1. Thanks Sarah
    We went car camping for one overnight a few weeks ago, and it went well. I ended up holding her for a lot of the time, she was super clingy and when I did put her down, she headed for stuff she shouldnt be in, like creeks and poison oak. So I wish I would have brought the Moby and not the Ergo, so I could face her Outwards. She slept great, I didnt. Long sleeves and pants and baby legs under pants were a better bug deterrent than bug spray. She doesnt do bottles, but breast feeding is way easier than packing bottles anyhow.

    We did, however pass up on going to a 3 day trip in the middle of Bumfuck nowhere for the very reasons you mentioned. No cell service, a 3 hour drive to a hospital, and treacherous terrain that has gotten the better of some grownups in the past. I got a hard time for not going, but I think it was a good parenting choice. It ended up that a bunch of people got stuck in the mud.

    Next weekend, cabin in the woods of Mendocino for 3 days, with a wood stove and outdoor potties! Wish us luck!

  2. My husband and I were just talking about this, this week. We have a toddler and a newborn, so we’ve decided upon near-ish campsite that has cabins, for our first time out, partly for convienence and partly because we don’t have a famiy-size tent yet.
    Which brings me to this question: I’ve heard that some families will bring along a pack&play for car camping. I don’t know how I feel about this… it sounds kind of impractical but also sounds like it could be a lifesaver/sanitysaver?

    • When we were on our roadtrip, we spent a night in the Redwoods camped next to a family with an 8-month-old. They’d brought her pack&play, and reported that it wasn’t working well for them … the theory was that, out in a tent, their daughter felt too exposed sleeping in a separate bed, and even though they didn’t cosleep at home, she ended up in their sleeping bag with them.

      Our solution was to bring Tavi’s contoured changing pad and use it as a little cosleeper next to our bed. He was within arm’s reach, but I didn’t get kicked all night.

    • we brought our pack n play for playing, but not for sleeping. She doesnt get put in baby jail much so she was never in it for more than 10 minutes at a time. Still, I was glad I brought it, as I couldnt just set her down in the mud.

      But we coslept, as we always do. Sans pack n play.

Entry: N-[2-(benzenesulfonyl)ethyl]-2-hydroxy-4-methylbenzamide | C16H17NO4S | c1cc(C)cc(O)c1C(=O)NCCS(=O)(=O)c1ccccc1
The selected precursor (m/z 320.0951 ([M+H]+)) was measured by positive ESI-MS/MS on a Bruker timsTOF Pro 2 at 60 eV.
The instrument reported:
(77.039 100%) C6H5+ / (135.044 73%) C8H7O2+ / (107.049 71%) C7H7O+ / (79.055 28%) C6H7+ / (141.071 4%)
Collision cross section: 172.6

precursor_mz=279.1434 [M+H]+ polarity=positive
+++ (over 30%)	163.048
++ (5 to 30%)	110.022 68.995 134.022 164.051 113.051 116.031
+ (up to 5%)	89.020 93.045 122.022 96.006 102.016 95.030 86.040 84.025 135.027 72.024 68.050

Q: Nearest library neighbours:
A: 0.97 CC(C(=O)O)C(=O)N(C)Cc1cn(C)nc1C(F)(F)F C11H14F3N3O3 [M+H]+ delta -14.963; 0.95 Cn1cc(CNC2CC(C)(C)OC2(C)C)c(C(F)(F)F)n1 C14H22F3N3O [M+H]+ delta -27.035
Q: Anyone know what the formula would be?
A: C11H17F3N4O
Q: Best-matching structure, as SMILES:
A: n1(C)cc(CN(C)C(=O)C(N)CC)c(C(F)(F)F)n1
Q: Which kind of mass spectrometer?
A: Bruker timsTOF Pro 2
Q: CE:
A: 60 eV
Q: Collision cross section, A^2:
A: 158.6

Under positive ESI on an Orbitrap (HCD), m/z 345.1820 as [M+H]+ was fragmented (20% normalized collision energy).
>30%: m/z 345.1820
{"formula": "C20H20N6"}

• I’m going to Maine next month and stay in a cabin for 2 weeks. i’m debating on if i want to bring our pack and play. see we spend a lot of time on our deck that over looks the lake and well a walking/crawling 11 month old wont be so great on an old style painted red deck

        but i doubt the pack and play will really work because well he’s so mobile @ home and feel like he’s in jail so i’m still trying to figure out what i’m going to do since it’s a 50 foot crawl to the lake and tons of ways to get a splinter

  3. My friends are supergranola outdoors parents — their youngest went camping in New Mexico at 6 weeks! — and we have been on many a camping expedition with them. Their kids are 9 and 7 now, and are the best little outdoor caver/minibiologist kidlets ever, because their folks taught them and exposed them from a very young age.

    What I saw was that (a) it’s a lot of work (b) the responsibility needs to be equally divided between both parents when on trips (c) when camping with other adults, there needs to be a good balance between the other adults being also conscious of kid-safety, and the parents taking primary safety point and (d) knowing that the kiddos WILL, no matter how conscientious you are, get splinters or a little sunburn or chiggers, and that’s NORMAL. Just plan ahead for it.

    It’s wonderful to see how capable their kiddos are, and how much joy they take in the outdoors, and geckos and mud and bugs! LOVE.

  4. I arranged a family camping trip including my two little kids for the first time this summer and it was wonderful. I was so worried at first because I thought it will be a total disaster but they are paying attention the whole time. Video games helped me a lot in making them behave and quite along the way.